Skip to main content

What’s happening?  

BAFA and BAFRA are aware of the challenges being faced in getting games officiated at all levels this season.  

We’ve learned a number of valuable lessons that will lead to improvements going forward. 

Both organisations are fully committed to an end-of-season review which will allow for honest reflection on what works, what doesn’t and how we put it right. And we also appreciate we need to be better at listening and responding to constructive feedback from the British American football community.  

How did we get to where we are?  

We have 149 qualified officials and recognise the high standards they maintain. However we also fully recognise the tremendous amount of time pressure placed on our referees as the sport returns to pre-Covid fixture levels. Like everyone else in our community, our officials also have personal and family commitments which means they won’t necessarily be available every weekend. 

The impact of the two-year hiatus has resulted in reduced availability of facilities or dates to host games which has compounded the issue.  

A focus on the sport in the UK has never been greater and this will only increase further as we grow. There is no doubt we are on a forward trajectory, but rising popularity creates further challenges  

Our sport is not alone in facing these challenges, but BAFA and BAFRA seek to rise to them by working in closer partnership.  

The end-of-season evaluation will be an opportunity for a longer-term review of some of the fundamentals – such as the length of the season, the number of bye weeks and also the alignment to all formats of the game.  

Although bye weeks have been built into the schedule this year, it has been for good reason. It is vital we give our national teams the best possible platform for success, and the pauses in club fixtures allow for GB practice weekends as our squads prepare for World and European champions over the coming months.  

The bye weeks also provided a cushion to reschedule postponed games as a means of minimising fixture congestion, and have also been used to support NWFL fixtures on Sat urdays to relieve pressure on officials for other weekends  

Over the last few competitive seasons, the schedule has ended with a finals event on the August bank holiday weekend. This year the finals are being held the weekend after.  

Unavoidably, this combination of factors leaves only one weekend with no fixtures at all – which is the BAFCA convention weekend. 

What are we going to do?  

We know failing to decisively address the issues facing us now will only exacerbate matters – which is why our commitment to a review and to change is total.  

BAFA and BAFRA are fully invested in an end-of-season review which will be an honest reflection on what works, what doesn’t and how we put it right – both now and for the future.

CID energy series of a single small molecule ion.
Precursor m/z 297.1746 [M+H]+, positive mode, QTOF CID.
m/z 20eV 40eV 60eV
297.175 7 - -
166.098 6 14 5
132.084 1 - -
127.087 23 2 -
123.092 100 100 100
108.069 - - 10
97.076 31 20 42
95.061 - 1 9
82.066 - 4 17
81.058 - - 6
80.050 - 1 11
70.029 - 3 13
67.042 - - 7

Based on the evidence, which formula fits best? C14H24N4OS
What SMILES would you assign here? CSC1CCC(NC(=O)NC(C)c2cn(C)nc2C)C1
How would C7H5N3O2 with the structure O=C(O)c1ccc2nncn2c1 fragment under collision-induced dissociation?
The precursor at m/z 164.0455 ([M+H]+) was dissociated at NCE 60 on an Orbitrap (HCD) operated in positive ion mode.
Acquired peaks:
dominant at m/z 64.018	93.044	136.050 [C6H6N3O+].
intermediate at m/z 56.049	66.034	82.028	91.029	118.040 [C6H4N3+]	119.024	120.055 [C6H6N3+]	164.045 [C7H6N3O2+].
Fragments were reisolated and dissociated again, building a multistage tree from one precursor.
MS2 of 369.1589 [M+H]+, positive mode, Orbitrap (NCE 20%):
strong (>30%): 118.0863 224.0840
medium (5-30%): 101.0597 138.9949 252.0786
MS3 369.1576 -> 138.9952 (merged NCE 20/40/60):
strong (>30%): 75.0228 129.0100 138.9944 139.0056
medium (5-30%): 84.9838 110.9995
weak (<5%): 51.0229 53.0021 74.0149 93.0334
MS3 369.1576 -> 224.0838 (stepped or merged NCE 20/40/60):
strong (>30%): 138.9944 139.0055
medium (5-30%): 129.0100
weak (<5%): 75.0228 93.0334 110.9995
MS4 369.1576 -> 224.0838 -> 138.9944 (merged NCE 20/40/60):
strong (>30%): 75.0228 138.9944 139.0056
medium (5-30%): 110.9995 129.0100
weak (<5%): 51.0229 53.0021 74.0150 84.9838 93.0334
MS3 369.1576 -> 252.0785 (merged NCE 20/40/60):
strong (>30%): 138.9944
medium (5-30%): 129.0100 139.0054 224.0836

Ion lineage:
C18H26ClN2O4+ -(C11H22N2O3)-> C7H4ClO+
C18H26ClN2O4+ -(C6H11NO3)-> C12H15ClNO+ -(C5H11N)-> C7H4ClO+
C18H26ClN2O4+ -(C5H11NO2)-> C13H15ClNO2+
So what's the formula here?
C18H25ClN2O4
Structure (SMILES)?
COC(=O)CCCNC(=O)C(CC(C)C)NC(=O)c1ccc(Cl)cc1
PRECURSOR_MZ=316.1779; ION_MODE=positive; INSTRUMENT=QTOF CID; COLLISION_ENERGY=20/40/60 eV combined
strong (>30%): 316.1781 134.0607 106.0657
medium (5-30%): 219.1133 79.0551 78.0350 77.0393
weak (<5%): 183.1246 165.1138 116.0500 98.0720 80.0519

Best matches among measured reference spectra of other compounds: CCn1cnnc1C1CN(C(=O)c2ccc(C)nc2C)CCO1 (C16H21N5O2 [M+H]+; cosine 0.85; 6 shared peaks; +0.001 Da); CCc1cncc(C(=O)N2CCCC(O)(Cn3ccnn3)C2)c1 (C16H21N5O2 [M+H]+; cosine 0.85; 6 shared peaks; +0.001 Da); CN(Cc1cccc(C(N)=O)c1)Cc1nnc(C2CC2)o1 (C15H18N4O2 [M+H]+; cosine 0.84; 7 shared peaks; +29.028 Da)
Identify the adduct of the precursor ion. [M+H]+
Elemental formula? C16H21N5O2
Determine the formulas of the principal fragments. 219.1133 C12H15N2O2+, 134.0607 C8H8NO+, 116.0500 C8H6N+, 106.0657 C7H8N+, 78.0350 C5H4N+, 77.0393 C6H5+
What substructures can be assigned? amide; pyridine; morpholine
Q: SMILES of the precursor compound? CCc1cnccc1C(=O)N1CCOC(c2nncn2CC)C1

We need to ensure that our competition leads work more collaboratively with each other,  and with BAFRA.  

When developing the 2022 schedule, BAFRA worked in partnership with BAFA, who were consulted on plans and general principles. Our main learning is that BAFRA need to be involved earlier, and on a more holistic basis with all formats.  

We need to recruit more officials and volunteers, and do this better. We’re working on a long-term strategy to tackle this. BAFRA are also shortly launching a new recruitment campaign, and BAFA are launching a new online recruitment hub and process.  

We need to look at when games and tournaments are scheduled for our different formats,  and this is part of a wider review of our competition formats.  

As well as acting decisively in the ways outlined above, we recognise there is need for greater dialogue with the Britball community at large. As a result, we have launched a new mailbox for direct engagement. Please send your thoughts, ideas and feedback to:  

BAFA CEO Pete Ackerley will also be holding a ‘town hall’ meeting at this year’s BAFCA convention – open to all coaches and BAFA members. Attendees will have an opportunity to hear directly from Pete, share their views openly and honestly and ask any burning questions.  

What’s next?  

Over the next few weeks, we are anticipating some further challenges and pinch points, and we’ll be continuing to work closely together with teams to see how we can address these.  

We will work closely with BAFRA and impacted teams to see if there are opportunities to be more strategic with officiating crew allocations to spread the workload, and whether there is any leeway to move some games to a quieter weekend.  

How can you help?  

We are one sport, and one football family. We continue to strive toward our long-term vision to professionalise our game and inspire more people to play and play a part.  

If you want to raise your hand to help us, you can get in touch with BAFRA about becoming an official by visiting or if you would like to volunteer with BAFA, contact